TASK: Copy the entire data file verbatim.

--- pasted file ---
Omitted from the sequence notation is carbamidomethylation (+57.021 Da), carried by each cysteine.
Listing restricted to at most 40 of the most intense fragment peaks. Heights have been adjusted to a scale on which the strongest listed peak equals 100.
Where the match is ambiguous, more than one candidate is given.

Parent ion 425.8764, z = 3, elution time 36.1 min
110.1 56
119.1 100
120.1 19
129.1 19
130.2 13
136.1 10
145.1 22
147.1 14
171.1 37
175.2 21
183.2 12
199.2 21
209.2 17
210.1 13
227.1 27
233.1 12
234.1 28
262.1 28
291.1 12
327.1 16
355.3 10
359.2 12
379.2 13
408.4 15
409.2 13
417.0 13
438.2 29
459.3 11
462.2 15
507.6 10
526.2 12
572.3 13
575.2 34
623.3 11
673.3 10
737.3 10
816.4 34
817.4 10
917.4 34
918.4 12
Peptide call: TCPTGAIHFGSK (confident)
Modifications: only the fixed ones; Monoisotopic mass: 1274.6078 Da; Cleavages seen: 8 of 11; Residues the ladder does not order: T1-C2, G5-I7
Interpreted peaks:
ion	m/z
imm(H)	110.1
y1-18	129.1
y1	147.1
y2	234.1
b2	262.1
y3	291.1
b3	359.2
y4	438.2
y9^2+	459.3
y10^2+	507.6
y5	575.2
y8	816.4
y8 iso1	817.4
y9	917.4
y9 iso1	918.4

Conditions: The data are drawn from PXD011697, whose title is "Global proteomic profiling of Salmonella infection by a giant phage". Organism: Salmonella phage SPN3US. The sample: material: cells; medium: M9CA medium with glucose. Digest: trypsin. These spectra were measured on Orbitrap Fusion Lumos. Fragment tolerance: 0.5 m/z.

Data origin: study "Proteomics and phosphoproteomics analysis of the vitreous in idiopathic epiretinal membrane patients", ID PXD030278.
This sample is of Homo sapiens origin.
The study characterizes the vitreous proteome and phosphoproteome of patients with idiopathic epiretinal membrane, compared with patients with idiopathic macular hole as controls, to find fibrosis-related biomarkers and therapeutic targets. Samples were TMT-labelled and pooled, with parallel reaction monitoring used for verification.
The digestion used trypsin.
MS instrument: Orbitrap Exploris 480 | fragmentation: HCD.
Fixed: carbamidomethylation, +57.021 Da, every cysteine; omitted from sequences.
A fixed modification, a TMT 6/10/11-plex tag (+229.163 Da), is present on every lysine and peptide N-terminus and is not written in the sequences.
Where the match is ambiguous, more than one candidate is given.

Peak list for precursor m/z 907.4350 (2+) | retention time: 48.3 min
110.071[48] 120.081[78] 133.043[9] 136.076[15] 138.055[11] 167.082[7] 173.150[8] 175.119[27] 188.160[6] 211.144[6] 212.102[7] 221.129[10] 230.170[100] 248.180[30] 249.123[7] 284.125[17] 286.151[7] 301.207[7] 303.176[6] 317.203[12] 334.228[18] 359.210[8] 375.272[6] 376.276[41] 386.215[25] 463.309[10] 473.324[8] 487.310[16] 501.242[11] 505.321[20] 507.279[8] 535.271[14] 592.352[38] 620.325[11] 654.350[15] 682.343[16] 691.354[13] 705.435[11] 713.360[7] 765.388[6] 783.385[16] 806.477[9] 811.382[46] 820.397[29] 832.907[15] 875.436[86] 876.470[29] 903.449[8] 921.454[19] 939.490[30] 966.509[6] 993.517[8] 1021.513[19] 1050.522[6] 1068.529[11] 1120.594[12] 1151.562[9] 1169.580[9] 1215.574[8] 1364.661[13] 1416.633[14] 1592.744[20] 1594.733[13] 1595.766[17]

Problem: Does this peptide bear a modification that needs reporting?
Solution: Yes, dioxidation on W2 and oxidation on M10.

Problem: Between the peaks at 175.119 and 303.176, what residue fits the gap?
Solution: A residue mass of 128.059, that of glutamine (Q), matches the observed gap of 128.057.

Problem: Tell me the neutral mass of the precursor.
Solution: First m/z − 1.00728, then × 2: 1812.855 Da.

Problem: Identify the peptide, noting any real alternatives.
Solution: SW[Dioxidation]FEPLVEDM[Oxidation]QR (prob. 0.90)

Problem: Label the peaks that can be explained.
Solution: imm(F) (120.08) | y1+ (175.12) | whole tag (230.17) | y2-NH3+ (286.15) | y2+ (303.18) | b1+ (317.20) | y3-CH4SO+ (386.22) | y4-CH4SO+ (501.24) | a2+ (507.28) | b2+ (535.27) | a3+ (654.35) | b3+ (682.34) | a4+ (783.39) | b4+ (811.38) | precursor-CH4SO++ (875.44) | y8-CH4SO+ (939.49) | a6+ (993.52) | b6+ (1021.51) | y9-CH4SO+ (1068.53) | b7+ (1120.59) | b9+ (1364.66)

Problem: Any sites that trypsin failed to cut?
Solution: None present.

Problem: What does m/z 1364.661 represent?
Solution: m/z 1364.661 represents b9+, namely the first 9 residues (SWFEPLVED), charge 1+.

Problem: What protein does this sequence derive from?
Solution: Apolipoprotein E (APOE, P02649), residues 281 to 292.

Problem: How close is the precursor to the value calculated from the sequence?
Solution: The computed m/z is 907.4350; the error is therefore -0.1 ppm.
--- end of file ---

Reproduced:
Omitted from the sequence notation is carbamidomethylation (+57.021 Da), carried by each cysteine.
Listing restricted to at most 40 of the most intense fragment peaks. Heights have been adjusted to a scale on which the strongest listed peak equals 100.
Where the match is ambiguous, more than one candidate is given.

Parent ion 425.8764, z = 3, elution time 36.1 min
110.1 56
119.1 100
120.1 19
129.1 19
130.2 13
136.1 10
145.1 22
147.1 14
171.1 37
175.2 21
183.2 12
199.2 21
209.2 17
210.1 13
227.1 27
233.1 12
234.1 28
262.1 28
291.1 12
327.1 16
355.3 10
359.2 12
379.2 13
408.4 15
409.2 13
417.0 13
438.2 29
459.3 11
462.2 15
507.6 10
526.2 12
572.3 13
575.2 34
623.3 11
673.3 10
737.3 10
816.4 34
817.4 10
917.4 34
918.4 12
Peptide call: TCPTGAIHFGSK (confident)
Modifications: only the fixed ones; Monoisotopic mass: 1274.6078 Da; Cleavages seen: 8 of 11; Residues the ladder does not order: T1-C2, G5-I7
Interpreted peaks:
ion	m/z
imm(H)	110.1
y1-18	129.1
y1	147.1
y2	234.1
b2	262.1
y3	291.1
b3	359.2
y4	438.2
y9^2+	459.3
y10^2+	507.6
y5	575.2
y8	816.4
y8 iso1	817.4
y9	917.4
y9 iso1	918.4

Conditions: The data are drawn from PXD011697, whose title is "Global proteomic profiling of Salmonella infection by a giant phage". Organism: Salmonella phage SPN3US. The sample: material: cells; medium: M9CA medium with glucose. Digest: trypsin. These spectra were measured on Orbitrap Fusion Lumos. Fragment tolerance: 0.5 m/z.

Data origin: study "Proteomics and phosphoproteomics analysis of the vitreous in idiopathic epiretinal membrane patients", ID PXD030278.
This sample is of Homo sapiens origin.
The study characterizes the vitreous proteome and phosphoproteome of patients with idiopathic epiretinal membrane, compared with patients with idiopathic macular hole as controls, to find fibrosis-related biomarkers and therapeutic targets. Samples were TMT-labelled and pooled, with parallel reaction monitoring used for verification.
The digestion used trypsin.
MS instrument: Orbitrap Exploris 480 | fragmentation: HCD.
Fixed: carbamidomethylation, +57.021 Da, every cysteine; omitted from sequences.
A fixed modification, a TMT 6/10/11-plex tag (+229.163 Da), is present on every lysine and peptide N-terminus and is not written in the sequences.
Where the match is ambiguous, more than one candidate is given.

Peak list for precursor m/z 907.4350 (2+) | retention time: 48.3 min
110.071[48] 120.081[78] 133.043[9] 136.076[15] 138.055[11] 167.082[7] 173.150[8] 175.119[27] 188.160[6] 211.144[6] 212.102[7] 221.129[10] 230.170[100] 248.180[30] 249.123[7] 284.125[17] 286.151[7] 301.207[7] 303.176[6] 317.203[12] 334.228[18] 359.210[8] 375.272[6] 376.276[41] 386.215[25] 463.309[10] 473.324[8] 487.310[16] 501.242[11] 505.321[20] 507.279[8] 535.271[14] 592.352[38] 620.325[11] 654.350[15] 682.343[16] 691.354[13] 705.435[11] 713.360[7] 765.388[6] 783.385[16] 806.477[9] 811.382[46] 820.397[29] 832.907[15] 875.436[86] 876.470[29] 903.449[8] 921.454[19] 939.490[30] 966.509[6] 993.517[8] 1021.513[19] 1050.522[6] 1068.529[11] 1120.594[12] 1151.562[9] 1169.580[9] 1215.574[8] 1364.661[13] 1416.633[14] 1592.744[20] 1594.733[13] 1595.766[17]

Problem: Does this peptide bear a modification that needs reporting?
Solution: Yes, dioxidation on W2 and oxidation on M10.

Problem: Between the peaks at 175.119 and 303.176, what residue fits the gap?
Solution: A residue mass of 128.059, that of glutamine (Q), matches the observed gap of 128.057.

Problem: Tell me the neutral mass of the precursor.
Solution: First m/z − 1.00728, then × 2: 1812.855 Da.

Problem: Identify the peptide, noting any real alternatives.
Solution: SW[Dioxidation]FEPLVEDM[Oxidation]QR (prob. 0.90)

Problem: Label the peaks that can be explained.
Solution: imm(F) (120.08) | y1+ (175.12) | whole tag (230.17) | y2-NH3+ (286.15) | y2+ (303.18) | b1+ (317.20) | y3-CH4SO+ (386.22) | y4-CH4SO+ (501.24) | a2+ (507.28) | b2+ (535.27) | a3+ (654.35) | b3+ (682.34) | a4+ (783.39) | b4+ (811.38) | precursor-CH4SO++ (875.44) | y8-CH4SO+ (939.49) | a6+ (993.52) | b6+ (1021.51) | y9-CH4SO+ (1068.53) | b7+ (1120.59) | b9+ (1364.66)

Problem: Any sites that trypsin failed to cut?
Solution: None present.

Problem: What does m/z 1364.661 represent?
Solution: m/z 1364.661 represents b9+, namely the first 9 residues (SWFEPLVED), charge 1+.

Problem: What protein does this sequence derive from?
Solution: Apolipoprotein E (APOE, P02649), residues 281 to 292.

Problem: How close is the precursor to the value calculated from the sequence?
Solution: The computed m/z is 907.4350; the error is therefore -0.1 ppm.